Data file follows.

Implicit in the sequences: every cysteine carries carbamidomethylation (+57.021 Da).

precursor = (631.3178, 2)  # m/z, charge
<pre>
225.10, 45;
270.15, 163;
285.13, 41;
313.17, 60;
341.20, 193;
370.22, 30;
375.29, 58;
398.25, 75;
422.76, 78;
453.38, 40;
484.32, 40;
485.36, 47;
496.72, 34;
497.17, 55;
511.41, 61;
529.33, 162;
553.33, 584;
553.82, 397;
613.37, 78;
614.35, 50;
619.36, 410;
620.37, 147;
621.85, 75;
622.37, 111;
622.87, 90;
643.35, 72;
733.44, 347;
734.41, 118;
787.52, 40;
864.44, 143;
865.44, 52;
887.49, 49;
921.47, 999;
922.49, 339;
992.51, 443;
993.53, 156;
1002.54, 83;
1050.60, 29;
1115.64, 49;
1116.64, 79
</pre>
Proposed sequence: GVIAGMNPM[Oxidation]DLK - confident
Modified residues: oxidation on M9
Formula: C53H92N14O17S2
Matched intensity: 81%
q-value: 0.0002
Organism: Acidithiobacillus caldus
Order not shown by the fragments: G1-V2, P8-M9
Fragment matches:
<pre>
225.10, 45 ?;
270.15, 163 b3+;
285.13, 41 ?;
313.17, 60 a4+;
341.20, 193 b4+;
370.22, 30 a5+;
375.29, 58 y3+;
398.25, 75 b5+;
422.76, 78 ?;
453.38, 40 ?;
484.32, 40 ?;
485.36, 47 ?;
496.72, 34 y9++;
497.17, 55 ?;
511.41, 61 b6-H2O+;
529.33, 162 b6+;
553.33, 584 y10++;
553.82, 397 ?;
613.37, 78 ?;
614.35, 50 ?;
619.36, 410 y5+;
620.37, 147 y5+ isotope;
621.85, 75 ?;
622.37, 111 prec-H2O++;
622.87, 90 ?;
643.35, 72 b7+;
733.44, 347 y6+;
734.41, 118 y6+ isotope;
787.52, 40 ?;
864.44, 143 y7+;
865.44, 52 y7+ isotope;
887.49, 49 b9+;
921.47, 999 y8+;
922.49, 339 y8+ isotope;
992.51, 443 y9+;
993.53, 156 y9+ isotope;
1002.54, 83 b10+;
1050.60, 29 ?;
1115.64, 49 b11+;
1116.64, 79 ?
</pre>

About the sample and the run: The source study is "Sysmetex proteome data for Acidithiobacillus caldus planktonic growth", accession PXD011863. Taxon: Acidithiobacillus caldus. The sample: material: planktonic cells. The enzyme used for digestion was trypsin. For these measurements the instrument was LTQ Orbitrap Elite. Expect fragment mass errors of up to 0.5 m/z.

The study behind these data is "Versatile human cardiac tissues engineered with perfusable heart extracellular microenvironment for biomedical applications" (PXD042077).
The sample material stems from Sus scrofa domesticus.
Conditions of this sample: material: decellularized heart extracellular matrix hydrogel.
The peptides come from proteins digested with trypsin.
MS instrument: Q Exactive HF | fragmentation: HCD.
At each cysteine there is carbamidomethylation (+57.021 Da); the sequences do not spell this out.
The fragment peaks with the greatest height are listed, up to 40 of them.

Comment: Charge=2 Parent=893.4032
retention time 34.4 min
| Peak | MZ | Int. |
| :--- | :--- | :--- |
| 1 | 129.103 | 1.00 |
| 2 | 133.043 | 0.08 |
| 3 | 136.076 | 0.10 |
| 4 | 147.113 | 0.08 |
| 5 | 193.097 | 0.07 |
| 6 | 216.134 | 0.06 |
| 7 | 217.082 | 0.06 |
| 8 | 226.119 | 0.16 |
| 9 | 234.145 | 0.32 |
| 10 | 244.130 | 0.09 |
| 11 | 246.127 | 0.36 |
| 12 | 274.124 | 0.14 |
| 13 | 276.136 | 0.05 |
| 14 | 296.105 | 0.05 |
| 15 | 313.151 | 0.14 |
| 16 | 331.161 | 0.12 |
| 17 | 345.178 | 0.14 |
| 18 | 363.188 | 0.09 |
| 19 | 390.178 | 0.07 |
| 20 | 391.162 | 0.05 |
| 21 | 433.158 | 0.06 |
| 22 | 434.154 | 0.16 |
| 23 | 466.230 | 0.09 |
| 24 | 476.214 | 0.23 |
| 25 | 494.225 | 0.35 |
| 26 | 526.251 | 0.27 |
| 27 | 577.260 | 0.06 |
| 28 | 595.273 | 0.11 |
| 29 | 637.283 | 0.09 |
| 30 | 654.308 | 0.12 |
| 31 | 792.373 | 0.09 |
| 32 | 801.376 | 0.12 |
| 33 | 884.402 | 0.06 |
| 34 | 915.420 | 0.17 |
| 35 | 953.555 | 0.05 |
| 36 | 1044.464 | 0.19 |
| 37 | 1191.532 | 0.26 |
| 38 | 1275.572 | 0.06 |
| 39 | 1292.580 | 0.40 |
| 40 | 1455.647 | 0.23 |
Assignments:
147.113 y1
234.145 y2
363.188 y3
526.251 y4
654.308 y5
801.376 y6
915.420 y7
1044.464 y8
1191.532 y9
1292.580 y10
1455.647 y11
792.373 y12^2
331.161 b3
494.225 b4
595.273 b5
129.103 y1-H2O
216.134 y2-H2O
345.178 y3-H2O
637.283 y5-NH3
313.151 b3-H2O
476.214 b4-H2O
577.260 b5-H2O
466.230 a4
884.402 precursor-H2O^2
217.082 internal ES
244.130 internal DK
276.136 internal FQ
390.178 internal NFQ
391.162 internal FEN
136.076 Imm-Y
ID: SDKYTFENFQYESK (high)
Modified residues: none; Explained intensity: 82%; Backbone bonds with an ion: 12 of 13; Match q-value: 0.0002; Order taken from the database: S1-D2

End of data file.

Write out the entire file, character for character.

Implicit in the sequences: every cysteine carries carbamidomethylation (+57.021 Da).

precursor = (631.3178, 2)  # m/z, charge
<pre>
225.10, 45;
270.15, 163;
285.13, 41;
313.17, 60;
341.20, 193;
370.22, 30;
375.29, 58;
398.25, 75;
422.76, 78;
453.38, 40;
484.32, 40;
485.36, 47;
496.72, 34;
497.17, 55;
511.41, 61;
529.33, 162;
553.33, 584;
553.82, 397;
613.37, 78;
614.35, 50;
619.36, 410;
620.37, 147;
621.85, 75;
622.37, 111;
622.87, 90;
643.35, 72;
733.44, 347;
734.41, 118;
787.52, 40;
864.44, 143;
865.44, 52;
887.49, 49;
921.47, 999;
922.49, 339;
992.51, 443;
993.53, 156;
1002.54, 83;
1050.60, 29;
1115.64, 49;
1116.64, 79
</pre>
Proposed sequence: GVIAGMNPM[Oxidation]DLK - confident
Modified residues: oxidation on M9
Formula: C53H92N14O17S2
Matched intensity: 81%
q-value: 0.0002
Organism: Acidithiobacillus caldus
Order not shown by the fragments: G1-V2, P8-M9
Fragment matches:
<pre>
225.10, 45 ?;
270.15, 163 b3+;
285.13, 41 ?;
313.17, 60 a4+;
341.20, 193 b4+;
370.22, 30 a5+;
375.29, 58 y3+;
398.25, 75 b5+;
422.76, 78 ?;
453.38, 40 ?;
484.32, 40 ?;
485.36, 47 ?;
496.72, 34 y9++;
497.17, 55 ?;
511.41, 61 b6-H2O+;
529.33, 162 b6+;
553.33, 584 y10++;
553.82, 397 ?;
613.37, 78 ?;
614.35, 50 ?;
619.36, 410 y5+;
620.37, 147 y5+ isotope;
621.85, 75 ?;
622.37, 111 prec-H2O++;
622.87, 90 ?;
643.35, 72 b7+;
733.44, 347 y6+;
734.41, 118 y6+ isotope;
787.52, 40 ?;
864.44, 143 y7+;
865.44, 52 y7+ isotope;
887.49, 49 b9+;
921.47, 999 y8+;
922.49, 339 y8+ isotope;
992.51, 443 y9+;
993.53, 156 y9+ isotope;
1002.54, 83 b10+;
1050.60, 29 ?;
1115.64, 49 b11+;
1116.64, 79 ?
</pre>

About the sample and the run: The source study is "Sysmetex proteome data for Acidithiobacillus caldus planktonic growth", accession PXD011863. Taxon: Acidithiobacillus caldus. The sample: material: planktonic cells. The enzyme used for digestion was trypsin. For these measurements the instrument was LTQ Orbitrap Elite. Expect fragment mass errors of up to 0.5 m/z.

The study behind these data is "Versatile human cardiac tissues engineered with perfusable heart extracellular microenvironment for biomedical applications" (PXD042077).
The sample material stems from Sus scrofa domesticus.
Conditions of this sample: material: decellularized heart extracellular matrix hydrogel.
The peptides come from proteins digested with trypsin.
MS instrument: Q Exactive HF | fragmentation: HCD.
At each cysteine there is carbamidomethylation (+57.021 Da); the sequences do not spell this out.
The fragment peaks with the greatest height are listed, up to 40 of them.

Comment: Charge=2 Parent=893.4032
retention time 34.4 min
| Peak | MZ | Int. |
| :--- | :--- | :--- |
| 1 | 129.103 | 1.00 |
| 2 | 133.043 | 0.08 |
| 3 | 136.076 | 0.10 |
| 4 | 147.113 | 0.08 |
| 5 | 193.097 | 0.07 |
| 6 | 216.134 | 0.06 |
| 7 | 217.082 | 0.06 |
| 8 | 226.119 | 0.16 |
| 9 | 234.145 | 0.32 |
| 10 | 244.130 | 0.09 |
| 11 | 246.127 | 0.36 |
| 12 | 274.124 | 0.14 |
| 13 | 276.136 | 0.05 |
| 14 | 296.105 | 0.05 |
| 15 | 313.151 | 0.14 |
| 16 | 331.161 | 0.12 |
| 17 | 345.178 | 0.14 |
| 18 | 363.188 | 0.09 |
| 19 | 390.178 | 0.07 |
| 20 | 391.162 | 0.05 |
| 21 | 433.158 | 0.06 |
| 22 | 434.154 | 0.16 |
| 23 | 466.230 | 0.09 |
| 24 | 476.214 | 0.23 |
| 25 | 494.225 | 0.35 |
| 26 | 526.251 | 0.27 |
| 27 | 577.260 | 0.06 |
| 28 | 595.273 | 0.11 |
| 29 | 637.283 | 0.09 |
| 30 | 654.308 | 0.12 |
| 31 | 792.373 | 0.09 |
| 32 | 801.376 | 0.12 |
| 33 | 884.402 | 0.06 |
| 34 | 915.420 | 0.17 |
| 35 | 953.555 | 0.05 |
| 36 | 1044.464 | 0.19 |
| 37 | 1191.532 | 0.26 |
| 38 | 1275.572 | 0.06 |
| 39 | 1292.580 | 0.40 |
| 40 | 1455.647 | 0.23 |
Assignments:
147.113 y1
234.145 y2
363.188 y3
526.251 y4
654.308 y5
801.376 y6
915.420 y7
1044.464 y8
1191.532 y9
1292.580 y10
1455.647 y11
792.373 y12^2
331.161 b3
494.225 b4
595.273 b5
129.103 y1-H2O
216.134 y2-H2O
345.178 y3-H2O
637.283 y5-NH3
313.151 b3-H2O
476.214 b4-H2O
577.260 b5-H2O
466.230 a4
884.402 precursor-H2O^2
217.082 internal ES
244.130 internal DK
276.136 internal FQ
390.178 internal NFQ
391.162 internal FEN
136.076 Imm-Y
ID: SDKYTFENFQYESK (high)
Modified residues: none; Explained intensity: 82%; Backbone bonds with an ion: 12 of 13; Match q-value: 0.0002; Order taken from the database: S1-D2